That’s always been the marker. You don’t want to worry about getting your PSA or prostate checked until you’re 50. Well, 40 is the new 50 now. That’s the thing I wanted to. I said, “I’ve got a kind of a platform. People need something, there– I think there’s an opportunity to be able to make an impact on people’s lives.” Prostate cancer, we say, “Well, that’s a man’s disease.” It affects everybody, the parents, the wives, the kids, the whole thing, because people love us. Somebody out there loves us. I just felt like with my influence on TikTok, I never did say, “I’m going to zip my lips about this and not talk about it.” I said, “I think I’ve got an opportunity to impact somebody’s life and maybe, I don’t know, maybe save somebody’s life”, because I think my dad saved my life.

Jay Jay:
It’s a cliche that someone says, “If I can just change one life”, but you want to know something? As much of a cliche as that is, I say to myself with every interview, if just one guy says to himself, “You know what? I shouldn’t, I got to get checked today. I just should do this.” If just one person does it, that’s all you can do. That’s all you can do. You got to be out there. You have to put it out there, which is why– Then I went completely the other way and said, “I’m going to tell everybody the story. I’m going to scream it to the top.” Rob Halford, he said to me I have to talk about it. Rob Halford is Judas Priest.

We’re all supposed to be invincible, but we’re not invincible. We’re not invincible. We have families that we have to think of, and besides all that other stuff, this is why we do what we do. You, without hesitation, dove in and said, “I’m going to use this platform.”

Max:
I did. I tried to document every step of the way, as much as I could, from drinking the nasty shake before the biopsy or in all, every step along the way, the surgeries and after surgery, and by the way, I got so much more content because my heart’s failing at the same time. I’m doing both at the same time, like, hey, but yes, I think that– I guess the reality for me in that deal too, was like, “Wait a minute. The initial steps for us as guys, when it comes to prostate cancer, it’s a blood test.” I didn’t know that beforehand, before all of this happened. My view of this was always the finger exam. I didn’t know– No, I didn’t ever want to do that. How about that? I never wanted to do that, but it’s the blood test, that’s the initial deal.

I think we’re strong enough to get a blood test. If it’s that simple, gosh, again, what’s the alternative? Go get blood drawn, or I find out 10 years down the road that I’m too late.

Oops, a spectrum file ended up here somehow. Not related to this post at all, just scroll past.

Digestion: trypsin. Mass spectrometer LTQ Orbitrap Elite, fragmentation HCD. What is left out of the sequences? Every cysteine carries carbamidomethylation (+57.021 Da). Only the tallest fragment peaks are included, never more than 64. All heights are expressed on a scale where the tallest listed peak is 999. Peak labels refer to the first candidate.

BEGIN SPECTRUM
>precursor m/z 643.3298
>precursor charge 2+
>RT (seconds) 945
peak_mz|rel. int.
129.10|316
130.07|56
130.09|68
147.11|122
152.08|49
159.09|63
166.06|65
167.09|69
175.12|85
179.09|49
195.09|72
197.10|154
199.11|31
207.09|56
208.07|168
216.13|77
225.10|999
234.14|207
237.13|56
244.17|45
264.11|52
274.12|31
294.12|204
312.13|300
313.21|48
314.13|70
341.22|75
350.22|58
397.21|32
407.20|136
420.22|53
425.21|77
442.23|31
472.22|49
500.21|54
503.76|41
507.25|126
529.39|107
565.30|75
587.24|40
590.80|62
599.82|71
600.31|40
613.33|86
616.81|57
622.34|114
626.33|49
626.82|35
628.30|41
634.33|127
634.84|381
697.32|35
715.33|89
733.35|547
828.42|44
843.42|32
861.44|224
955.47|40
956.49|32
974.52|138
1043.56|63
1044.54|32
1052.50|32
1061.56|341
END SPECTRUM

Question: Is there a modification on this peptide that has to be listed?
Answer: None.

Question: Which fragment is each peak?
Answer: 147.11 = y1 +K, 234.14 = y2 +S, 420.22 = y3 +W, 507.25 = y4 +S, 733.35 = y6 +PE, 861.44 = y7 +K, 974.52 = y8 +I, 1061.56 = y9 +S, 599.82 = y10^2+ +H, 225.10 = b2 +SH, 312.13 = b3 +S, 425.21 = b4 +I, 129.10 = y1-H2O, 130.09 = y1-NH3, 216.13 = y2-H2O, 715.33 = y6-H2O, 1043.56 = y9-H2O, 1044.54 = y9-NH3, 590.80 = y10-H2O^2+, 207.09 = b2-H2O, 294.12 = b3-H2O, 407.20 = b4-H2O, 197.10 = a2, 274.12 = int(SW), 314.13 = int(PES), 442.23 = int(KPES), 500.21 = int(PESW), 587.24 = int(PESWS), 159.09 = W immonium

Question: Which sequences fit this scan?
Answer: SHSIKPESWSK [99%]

Jay Jay:
Tell me today. How do you feel when you get up out of bed today, now?

Max:
I feel fantastic because that whole thing is the, what’s the alternative? Even if I’m not feeling great today, I’m alive, man. I survived the prostate surgery. I survived the heart surgeries. I’m still kicking another day. I got to say, I do very often go pat myself on the shoulder. “Good job. Way to go for going ahead and listening, finally, listening to your dad and paying attention to something and going and doing something about it”, because I wake up and my wife is there. I wake up, my kids are there. I wake up, my goats are there, my life is there. It worked out just the way it was supposed to.

Jay Jay:
Again, where you and I are similar, the death of my father to prostate cancer is what made me aware of prostate cancer. We owe this to our fathers and that’s something we should be grateful for. This show is brought to you by ZERO Prostate Cancer, brought to you by Bayer, who has been instrumental in educating men, because they want ZERO out prostate cancer, they want to end it and we share that. Doesn’t matter where we’re from or what our occupations are. We have a shared goal, and that is to instruct and help people learn and hopefully prevent dying from prostate cancer. With that, Max, I’d like to thank you so much for being on the show and good luck to you.

Max:
Thank you so much. I appreciate it. Thank you for all you all are doing and that’s it, as I always say, have a good day.

Voice-Over:
You’ve been listening to Prostate Cancer Uncensored, a podcast produced by ZERO: The End of Prostate Cancer. This episode is brought to you in partnership with Bayer. To learn more about prostate cancer and to download more episodes of Prostate Cancer Uncensored, go to zerocancer.org.